28 Velopharyngeal dysfunction
Flexible fiberoptic nasopharyngoscopy should be completed as part of a standard preoperative evaluation to allow for direct visualization of the velopharyngeal mechanism during speech and surgical planning.
Normal speech is dependent upon the functional and structural integrity of the velopharynx, a complex and dynamic structure that serves to uncouple the oral and nasal cavities during sound production. Dysfunction of the velopharyngeal valve (referred to as VPD) may lead to hypernasality, nasal air emission, and compensatory articulation errors, all of which may impair speech intelligibility and lead to stigmatization. The goal of surgical intervention is to produce or restore velopharyngeal competence while avoiding the complications of upper airway obstruction. Successful surgical management of VPD requires precision in diagnosis and individualization of treatment. Thus, optimization of surgical outcome is critically dependent upon a careful analysis of each patient’s history, structural anatomy, and velopharyngeal dynamics – an analysis best performed with close collaboration between the surgeon, the speech pathologist, and the other members of the cleft/craniofacial team.
The velopharyngeal port is defined anteriorly by the soft palate, or velum, laterally by the lateral pharyngeal walls, and posteriorly by the posterior pharyngeal wall. Closure of the velopharynx during speech is a voluntary action that is mediated by the motor cortex and that requires the coordinated action of the velopharyngeal musculature. The muscles of the soft palate include the levator veli palatini, the tensor veli palatini, the palatoglossus, the palatopharyngeus, and the musculus uvulae (Fig. 28.1). The levator takes its origin from the petrous portion of the temporal bone and from the medial aspect of the eustachian tube. Its fibers course anteriorly, inferiorly, and medially, inserting into the palatal aponeurosis and decussating with the levator fibers from the opposite side (Fig. 28.2). Contraction of the muscular sling formed by the paired levators is the primary mechanism for velar elevation and closure of the velopharyngeal port, although evidence suggests that the palatoglossus and palatopharyngeus muscles may act as antagonists to the levators to provide fine motor control of velar position during speech.1,2 The musculus uvulae is a paired intrinsic muscle that likely contributes to velopharyngeal closure both by adding bulk to the dorsal surface of the velum and by contributing to velar stretch.3–5 It is usually absent in patients with overt and submucosal clefts of the palate.6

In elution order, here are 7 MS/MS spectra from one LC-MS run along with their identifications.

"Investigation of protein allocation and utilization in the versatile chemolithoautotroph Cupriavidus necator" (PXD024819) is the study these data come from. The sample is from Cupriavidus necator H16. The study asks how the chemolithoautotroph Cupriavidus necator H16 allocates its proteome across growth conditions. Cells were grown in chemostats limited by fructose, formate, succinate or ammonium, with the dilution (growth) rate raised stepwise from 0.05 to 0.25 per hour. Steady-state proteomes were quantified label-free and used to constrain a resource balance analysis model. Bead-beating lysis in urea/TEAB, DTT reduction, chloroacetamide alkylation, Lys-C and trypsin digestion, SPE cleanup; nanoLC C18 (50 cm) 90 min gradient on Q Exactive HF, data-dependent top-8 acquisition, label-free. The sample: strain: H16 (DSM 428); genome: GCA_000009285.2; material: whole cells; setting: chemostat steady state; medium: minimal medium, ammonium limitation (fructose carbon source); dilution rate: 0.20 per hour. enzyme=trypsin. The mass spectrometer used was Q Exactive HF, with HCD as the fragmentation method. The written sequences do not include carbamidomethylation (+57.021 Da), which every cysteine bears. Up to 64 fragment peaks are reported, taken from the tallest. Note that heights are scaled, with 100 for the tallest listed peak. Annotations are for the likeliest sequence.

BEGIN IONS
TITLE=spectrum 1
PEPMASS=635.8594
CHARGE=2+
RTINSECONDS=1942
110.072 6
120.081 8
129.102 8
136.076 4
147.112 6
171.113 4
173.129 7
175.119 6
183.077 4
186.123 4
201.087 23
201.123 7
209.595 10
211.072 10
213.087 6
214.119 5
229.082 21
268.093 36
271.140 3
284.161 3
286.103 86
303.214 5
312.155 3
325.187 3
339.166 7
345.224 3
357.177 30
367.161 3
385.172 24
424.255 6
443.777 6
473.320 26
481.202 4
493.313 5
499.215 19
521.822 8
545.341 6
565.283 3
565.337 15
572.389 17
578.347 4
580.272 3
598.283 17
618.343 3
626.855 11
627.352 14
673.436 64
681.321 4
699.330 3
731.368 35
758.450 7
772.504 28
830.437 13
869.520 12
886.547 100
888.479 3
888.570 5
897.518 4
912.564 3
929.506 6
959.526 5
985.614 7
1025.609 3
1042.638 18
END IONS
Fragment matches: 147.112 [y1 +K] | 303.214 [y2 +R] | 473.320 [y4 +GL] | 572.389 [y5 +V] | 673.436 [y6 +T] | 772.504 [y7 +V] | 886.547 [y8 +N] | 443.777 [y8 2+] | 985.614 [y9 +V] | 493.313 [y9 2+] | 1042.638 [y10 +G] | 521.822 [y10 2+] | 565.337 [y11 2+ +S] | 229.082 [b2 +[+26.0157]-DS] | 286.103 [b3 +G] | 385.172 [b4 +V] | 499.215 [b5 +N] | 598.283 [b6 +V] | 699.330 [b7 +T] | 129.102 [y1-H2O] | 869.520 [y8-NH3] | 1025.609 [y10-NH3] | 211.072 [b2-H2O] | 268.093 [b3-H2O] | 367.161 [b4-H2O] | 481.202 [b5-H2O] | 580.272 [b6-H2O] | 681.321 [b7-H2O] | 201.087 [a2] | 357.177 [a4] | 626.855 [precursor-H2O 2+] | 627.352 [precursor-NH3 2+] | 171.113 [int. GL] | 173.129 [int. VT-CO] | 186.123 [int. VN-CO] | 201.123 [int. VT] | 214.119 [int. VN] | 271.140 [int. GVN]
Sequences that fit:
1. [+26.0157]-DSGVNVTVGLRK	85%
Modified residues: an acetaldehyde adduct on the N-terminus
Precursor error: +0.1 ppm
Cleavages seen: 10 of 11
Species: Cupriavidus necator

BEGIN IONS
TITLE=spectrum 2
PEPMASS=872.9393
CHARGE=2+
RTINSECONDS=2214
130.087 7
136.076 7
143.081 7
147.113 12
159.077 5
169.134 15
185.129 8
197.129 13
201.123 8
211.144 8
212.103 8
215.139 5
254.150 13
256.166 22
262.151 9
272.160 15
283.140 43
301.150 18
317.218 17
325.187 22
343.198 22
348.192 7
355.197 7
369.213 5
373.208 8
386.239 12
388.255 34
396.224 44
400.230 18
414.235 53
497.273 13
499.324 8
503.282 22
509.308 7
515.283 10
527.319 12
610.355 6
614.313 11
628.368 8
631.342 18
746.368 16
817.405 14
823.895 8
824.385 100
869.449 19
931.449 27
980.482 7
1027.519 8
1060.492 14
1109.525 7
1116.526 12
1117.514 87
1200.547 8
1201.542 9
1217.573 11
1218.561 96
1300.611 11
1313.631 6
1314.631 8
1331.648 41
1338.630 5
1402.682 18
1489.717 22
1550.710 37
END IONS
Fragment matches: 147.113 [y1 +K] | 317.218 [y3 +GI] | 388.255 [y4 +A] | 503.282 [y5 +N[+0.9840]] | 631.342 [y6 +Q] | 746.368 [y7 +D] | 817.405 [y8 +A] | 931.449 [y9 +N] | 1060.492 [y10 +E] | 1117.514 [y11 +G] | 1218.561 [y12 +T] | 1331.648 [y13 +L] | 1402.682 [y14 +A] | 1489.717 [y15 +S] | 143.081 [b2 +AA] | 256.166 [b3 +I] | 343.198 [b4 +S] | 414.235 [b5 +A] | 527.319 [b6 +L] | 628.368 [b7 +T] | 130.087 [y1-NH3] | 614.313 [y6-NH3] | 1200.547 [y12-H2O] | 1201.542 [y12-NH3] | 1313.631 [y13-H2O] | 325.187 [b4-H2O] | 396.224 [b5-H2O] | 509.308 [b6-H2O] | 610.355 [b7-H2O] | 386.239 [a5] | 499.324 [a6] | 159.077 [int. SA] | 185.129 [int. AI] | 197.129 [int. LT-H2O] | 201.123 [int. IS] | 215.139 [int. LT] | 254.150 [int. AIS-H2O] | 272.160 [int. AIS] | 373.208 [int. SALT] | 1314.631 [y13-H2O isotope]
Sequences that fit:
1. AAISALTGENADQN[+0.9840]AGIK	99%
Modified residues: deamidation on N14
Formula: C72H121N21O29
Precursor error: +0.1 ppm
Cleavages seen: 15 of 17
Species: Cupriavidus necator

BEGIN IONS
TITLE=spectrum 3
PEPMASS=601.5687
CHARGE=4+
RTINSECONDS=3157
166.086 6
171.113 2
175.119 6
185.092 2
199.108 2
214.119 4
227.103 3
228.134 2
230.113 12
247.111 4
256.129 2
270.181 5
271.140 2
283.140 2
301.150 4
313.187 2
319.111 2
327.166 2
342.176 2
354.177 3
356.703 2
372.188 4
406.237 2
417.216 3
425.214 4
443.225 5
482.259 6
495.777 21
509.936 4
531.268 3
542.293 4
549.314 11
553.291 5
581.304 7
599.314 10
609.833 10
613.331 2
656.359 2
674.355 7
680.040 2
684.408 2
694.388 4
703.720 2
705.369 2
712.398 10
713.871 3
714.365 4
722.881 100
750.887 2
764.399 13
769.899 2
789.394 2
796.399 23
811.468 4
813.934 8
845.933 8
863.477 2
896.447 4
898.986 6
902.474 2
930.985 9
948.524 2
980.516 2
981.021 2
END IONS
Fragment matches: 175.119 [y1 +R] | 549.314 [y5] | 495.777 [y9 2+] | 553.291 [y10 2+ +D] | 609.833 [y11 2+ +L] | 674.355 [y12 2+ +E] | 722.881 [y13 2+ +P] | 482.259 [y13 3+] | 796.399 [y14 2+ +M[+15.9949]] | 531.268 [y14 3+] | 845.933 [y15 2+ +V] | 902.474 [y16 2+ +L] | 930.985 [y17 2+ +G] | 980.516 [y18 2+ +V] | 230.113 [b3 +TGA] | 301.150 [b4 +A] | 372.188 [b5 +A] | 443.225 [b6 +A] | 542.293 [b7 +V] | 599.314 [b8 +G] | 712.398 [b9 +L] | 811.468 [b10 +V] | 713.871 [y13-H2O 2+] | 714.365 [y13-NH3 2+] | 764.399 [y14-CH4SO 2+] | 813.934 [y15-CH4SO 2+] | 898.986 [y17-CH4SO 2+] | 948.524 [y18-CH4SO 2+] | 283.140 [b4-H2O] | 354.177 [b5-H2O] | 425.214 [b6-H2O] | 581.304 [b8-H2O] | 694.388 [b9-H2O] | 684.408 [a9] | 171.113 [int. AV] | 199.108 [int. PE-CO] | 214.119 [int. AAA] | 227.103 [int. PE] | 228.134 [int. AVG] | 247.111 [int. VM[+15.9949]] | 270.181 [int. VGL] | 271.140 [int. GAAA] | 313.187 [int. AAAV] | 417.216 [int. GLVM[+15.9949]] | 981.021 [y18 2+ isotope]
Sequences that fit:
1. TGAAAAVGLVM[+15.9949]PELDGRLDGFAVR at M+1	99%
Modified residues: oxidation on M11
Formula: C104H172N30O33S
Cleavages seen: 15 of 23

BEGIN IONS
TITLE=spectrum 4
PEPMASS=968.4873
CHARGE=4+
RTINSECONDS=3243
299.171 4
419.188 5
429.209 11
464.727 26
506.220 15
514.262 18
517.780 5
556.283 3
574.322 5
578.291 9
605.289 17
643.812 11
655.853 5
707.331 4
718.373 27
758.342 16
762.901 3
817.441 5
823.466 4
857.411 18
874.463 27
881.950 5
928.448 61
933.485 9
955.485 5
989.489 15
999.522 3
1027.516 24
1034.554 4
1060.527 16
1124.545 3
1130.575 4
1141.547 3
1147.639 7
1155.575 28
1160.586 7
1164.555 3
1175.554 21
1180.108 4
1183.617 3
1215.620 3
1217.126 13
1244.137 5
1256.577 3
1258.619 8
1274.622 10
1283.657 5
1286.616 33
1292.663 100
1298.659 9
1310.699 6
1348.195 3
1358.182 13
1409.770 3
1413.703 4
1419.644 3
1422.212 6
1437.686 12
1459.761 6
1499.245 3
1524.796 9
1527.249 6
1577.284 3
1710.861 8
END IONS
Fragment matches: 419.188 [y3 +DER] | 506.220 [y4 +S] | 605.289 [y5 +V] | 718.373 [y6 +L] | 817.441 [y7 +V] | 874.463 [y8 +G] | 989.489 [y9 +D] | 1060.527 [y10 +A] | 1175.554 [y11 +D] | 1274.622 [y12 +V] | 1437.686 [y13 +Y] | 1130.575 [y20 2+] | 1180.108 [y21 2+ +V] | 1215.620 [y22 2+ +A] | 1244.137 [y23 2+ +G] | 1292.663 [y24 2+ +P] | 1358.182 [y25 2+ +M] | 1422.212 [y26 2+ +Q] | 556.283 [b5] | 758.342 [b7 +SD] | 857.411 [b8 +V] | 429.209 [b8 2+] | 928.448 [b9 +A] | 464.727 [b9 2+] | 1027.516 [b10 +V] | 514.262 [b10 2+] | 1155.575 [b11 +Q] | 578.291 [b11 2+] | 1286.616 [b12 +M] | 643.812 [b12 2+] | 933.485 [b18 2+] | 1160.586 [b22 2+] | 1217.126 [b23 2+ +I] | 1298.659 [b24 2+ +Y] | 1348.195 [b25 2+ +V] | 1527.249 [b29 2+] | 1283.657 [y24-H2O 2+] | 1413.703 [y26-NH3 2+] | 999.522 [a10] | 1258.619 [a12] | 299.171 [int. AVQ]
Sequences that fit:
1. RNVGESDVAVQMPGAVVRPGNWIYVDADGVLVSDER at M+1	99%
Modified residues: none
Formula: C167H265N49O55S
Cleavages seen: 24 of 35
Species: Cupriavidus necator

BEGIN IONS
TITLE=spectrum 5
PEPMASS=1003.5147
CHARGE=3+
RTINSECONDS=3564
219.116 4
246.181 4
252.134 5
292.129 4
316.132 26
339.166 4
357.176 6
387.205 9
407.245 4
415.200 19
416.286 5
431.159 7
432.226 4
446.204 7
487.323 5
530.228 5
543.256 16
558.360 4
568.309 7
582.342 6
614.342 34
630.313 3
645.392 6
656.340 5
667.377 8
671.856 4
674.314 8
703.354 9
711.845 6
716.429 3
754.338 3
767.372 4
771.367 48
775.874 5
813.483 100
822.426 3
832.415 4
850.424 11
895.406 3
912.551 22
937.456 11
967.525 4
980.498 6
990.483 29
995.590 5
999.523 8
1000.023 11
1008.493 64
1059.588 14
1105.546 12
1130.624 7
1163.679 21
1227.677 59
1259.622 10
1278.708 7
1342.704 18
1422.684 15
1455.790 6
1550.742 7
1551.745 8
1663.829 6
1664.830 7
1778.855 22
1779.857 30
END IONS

The superior pharyngeal constrictor is a broad, thin muscle that takes origin from the velum, the medial pterygoid, and the pterygomandibular raphe, inserting into the median pharyngeal raphe along with the constrictor muscle fibers from the opposite side. Contraction of the superior constrictor may contribute to velopharyngeal closure by effecting medial movement of the lateral walls and anterior movement of the posterior wall of the velopharynx.7,8 The anatomy of the superior constrictor and its contribution to velopharyngeal closure, however, are highly variable.
With the exception of the tensor veli palatini, which is innervated by the third division of the trigeminal nerve (V3), all of the muscles of the velopharynx receive motor innervation from the pharyngeal plexus, which is composed of fibers from the glossopharyngeal (IX), vagus (X), and accessory (XI) nerves.9 Studies have suggested that the facial nerve (VII) may also play a minor role in velopharyngeal motor function.10,11 It is important to note that, although the functional activity of the velopharyngeal valve (that is, uncoupling of the oropharynx and nasopharynx) during speech and swallowing may be similar, the neurological pathways for these activities are distinct. Velopharyngeal movements for speech are learned, voluntary activities that are controlled by the motor cortex, whereas similar movements for swallowing are primarily involuntary activities that originate from the brainstem.
The velopharynx is a complex, three-dimensional valve which serves to uncouple the oropharynx and nasopharynx during speech and swallowing. This section will briefly discuss velopharyngeal function during speech.
It is widely accepted that the levator veli palatini is the muscle that is primarily responsible for velar motion and, hence, for velopharyngeal closure.12 Fine motor control of velar position may also be governed by the palatoglossus and palatopharyngeus. As noted above, the paired musculus uvulae may play an important role in velar stretch and in filling the gap between the velum and the posterior pharynx during velopharyngeal closure. The relative contribution of the levator and of the superior pharyngeal constrictor to lateral pharyngeal wall movement has been the subject of some debate.